A prospective randomized, double‐blinded clinical study evaluating the efficacy and safety of bupivacaine versus morphine‐bupivacaine in caudal epidurals in cats with urethral obstruction
Pratt, C. L.et al. (2020) A prospective randomized, double‐blinded clinical study evaluating the efficacy and safety of bupivacaine versus morphine‐bupivacaine in caudal epidurals in cats with urethral obstruction. Journal of Veterinary Emergency and Critical Care, 30 (2), pp. 170-178
The aim of this prospective, double-blinded, randomised, sham-controlled study was to investigate whether the use of the caudal epidural technique in cats with urethral obstruction (UO) facilitates the process of urinary catheter placement and provides longer-term analgesia during hospitalisation.
The study was carried out at a single veterinary hospital in the United States; male cats treated for UO between February 2013 and January 2015 were eligible for inclusion. Cats were randomised into blocks of 20 to receive either a: bupivacaine caudal epidural (BUP); (2) morphine‐bupivacaine epidural (BUP/MOR), or a sham epidural (SHAM). Investigators were blinded to which epidural group the cat was in; cats in the sham group did not have an epidural performed but all other procedures (clipping, adhesive bandage etc.) were the same. An empty vial was included in the study kit to ensure the blinding of the technicians performing the epidural efficacy and pain assessments.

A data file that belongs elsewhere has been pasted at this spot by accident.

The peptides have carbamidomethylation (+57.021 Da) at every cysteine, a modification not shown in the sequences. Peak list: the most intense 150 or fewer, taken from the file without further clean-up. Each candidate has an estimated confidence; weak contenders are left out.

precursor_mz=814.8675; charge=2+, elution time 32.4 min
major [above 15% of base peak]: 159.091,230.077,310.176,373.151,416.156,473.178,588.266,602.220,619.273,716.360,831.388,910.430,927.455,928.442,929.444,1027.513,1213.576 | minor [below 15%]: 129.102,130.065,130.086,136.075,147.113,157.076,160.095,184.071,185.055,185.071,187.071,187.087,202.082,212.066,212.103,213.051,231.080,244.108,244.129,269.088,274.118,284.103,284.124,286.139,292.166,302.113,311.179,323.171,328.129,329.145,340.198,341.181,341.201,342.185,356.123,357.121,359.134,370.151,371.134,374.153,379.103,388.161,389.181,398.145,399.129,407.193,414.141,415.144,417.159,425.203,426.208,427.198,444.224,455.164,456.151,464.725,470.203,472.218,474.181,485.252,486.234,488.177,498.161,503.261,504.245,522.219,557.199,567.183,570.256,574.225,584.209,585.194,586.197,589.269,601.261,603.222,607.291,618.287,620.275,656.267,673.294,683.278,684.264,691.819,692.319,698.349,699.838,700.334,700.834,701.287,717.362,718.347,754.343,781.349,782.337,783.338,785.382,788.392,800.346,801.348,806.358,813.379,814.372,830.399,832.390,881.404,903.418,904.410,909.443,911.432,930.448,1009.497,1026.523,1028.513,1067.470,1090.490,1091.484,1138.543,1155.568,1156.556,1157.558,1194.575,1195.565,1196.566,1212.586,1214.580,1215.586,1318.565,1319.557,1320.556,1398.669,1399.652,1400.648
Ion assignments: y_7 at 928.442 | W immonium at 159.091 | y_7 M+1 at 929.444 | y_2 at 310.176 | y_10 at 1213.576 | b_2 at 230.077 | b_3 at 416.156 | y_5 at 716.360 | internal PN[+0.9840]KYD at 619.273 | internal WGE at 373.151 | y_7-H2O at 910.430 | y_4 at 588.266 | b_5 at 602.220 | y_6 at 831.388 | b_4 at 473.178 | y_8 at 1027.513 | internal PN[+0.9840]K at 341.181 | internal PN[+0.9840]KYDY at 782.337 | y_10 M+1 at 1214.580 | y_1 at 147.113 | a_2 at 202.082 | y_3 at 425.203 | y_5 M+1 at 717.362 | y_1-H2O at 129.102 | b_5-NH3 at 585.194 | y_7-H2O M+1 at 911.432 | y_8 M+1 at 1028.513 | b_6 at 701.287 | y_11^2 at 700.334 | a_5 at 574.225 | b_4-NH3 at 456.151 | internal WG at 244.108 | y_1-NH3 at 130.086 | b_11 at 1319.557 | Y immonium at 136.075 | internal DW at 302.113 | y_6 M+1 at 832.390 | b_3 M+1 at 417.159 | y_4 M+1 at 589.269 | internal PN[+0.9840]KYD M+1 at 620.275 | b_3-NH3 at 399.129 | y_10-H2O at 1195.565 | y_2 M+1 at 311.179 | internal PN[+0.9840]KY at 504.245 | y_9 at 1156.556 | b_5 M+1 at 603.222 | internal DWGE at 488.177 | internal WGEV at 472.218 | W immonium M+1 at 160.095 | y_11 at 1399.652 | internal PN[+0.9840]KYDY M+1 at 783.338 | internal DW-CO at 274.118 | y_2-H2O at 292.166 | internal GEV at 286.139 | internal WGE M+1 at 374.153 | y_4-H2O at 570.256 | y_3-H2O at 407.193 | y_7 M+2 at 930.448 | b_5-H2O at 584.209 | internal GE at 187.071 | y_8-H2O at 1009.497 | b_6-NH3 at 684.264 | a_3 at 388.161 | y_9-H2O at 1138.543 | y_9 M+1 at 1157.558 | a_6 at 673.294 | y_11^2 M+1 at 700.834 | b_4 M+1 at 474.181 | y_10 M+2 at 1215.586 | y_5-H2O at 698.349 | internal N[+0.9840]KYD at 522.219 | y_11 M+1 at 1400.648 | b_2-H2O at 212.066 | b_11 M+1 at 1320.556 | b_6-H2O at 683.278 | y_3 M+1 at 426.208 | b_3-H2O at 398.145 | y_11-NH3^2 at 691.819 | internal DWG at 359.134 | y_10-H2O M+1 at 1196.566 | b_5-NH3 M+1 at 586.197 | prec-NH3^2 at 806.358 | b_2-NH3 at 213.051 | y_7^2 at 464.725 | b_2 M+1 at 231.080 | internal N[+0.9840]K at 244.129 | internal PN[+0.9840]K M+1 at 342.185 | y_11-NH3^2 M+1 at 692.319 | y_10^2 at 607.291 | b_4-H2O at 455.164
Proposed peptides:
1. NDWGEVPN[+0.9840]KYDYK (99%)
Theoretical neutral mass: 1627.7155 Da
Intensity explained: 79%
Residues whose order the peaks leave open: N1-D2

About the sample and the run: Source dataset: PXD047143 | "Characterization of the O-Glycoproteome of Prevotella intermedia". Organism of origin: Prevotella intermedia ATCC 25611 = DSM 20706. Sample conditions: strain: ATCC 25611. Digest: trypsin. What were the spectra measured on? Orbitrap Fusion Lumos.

The study recorded the time to perform the epidural, time to place the urinary catheter and the time from epidural administration until breakthrough pain score was reached and rescue analgesia administered. Pain scoring was performed every two hours following urinary catheter placement. The success of the epidural was assessed by way of tail and perineal responses to stimuli 10 minutes after drug administration.
Eighty-eight male cats were included in the study as follows: 30 cats – bupivacaine only epidural (BUP); 28 cats – bupivacaine-morphine epidural (BUP/MOR); and 30 cats – sham epidural (SHAM).
Results showed 34% of cats had one epidural attempt, for the remaining 66% the epidural was successful on the second attempt. The median time to perform epidural was two minutes for both the first and second attempts. Forty-one cats, including 21 BUP and 20 MOR/BUP, had a successful epidural based on loss of either/both perineal or tail response. 13 cats (6 BUP and 7 MOR/BUP) showed no change in either perineal or tail response following epidural. There was no significant difference in the median time for urinary catheter placement in the SHAM cats (3 minutes), or epidural cats (2 minutes).
Reduction of pain was significantly longer in the BUP and MOR/BUP cats (8 hours and 10 hours respectively) compared to SHAM cats (2 hours). There was no significant difference in the median time to rescue analgesia between the BUP and MOR/BUP cats, but it was significantly longer in the BUP and MOR/BUP cats (both 10 hours) compared to SHAM cats (4 hours). There were no complications related to the epidural.
One limitation of the study was the use of a multidimensional pain scoring system that has not been validated for use in cats with UO.
Feline urethral obstruction is a painful and life-threatening emergency commonly presented in primary practice. This study provides some evidence of the benefits of caudal epidurals to facilitate urinary catheterisation and in the management of post-operative pain in cats with UO.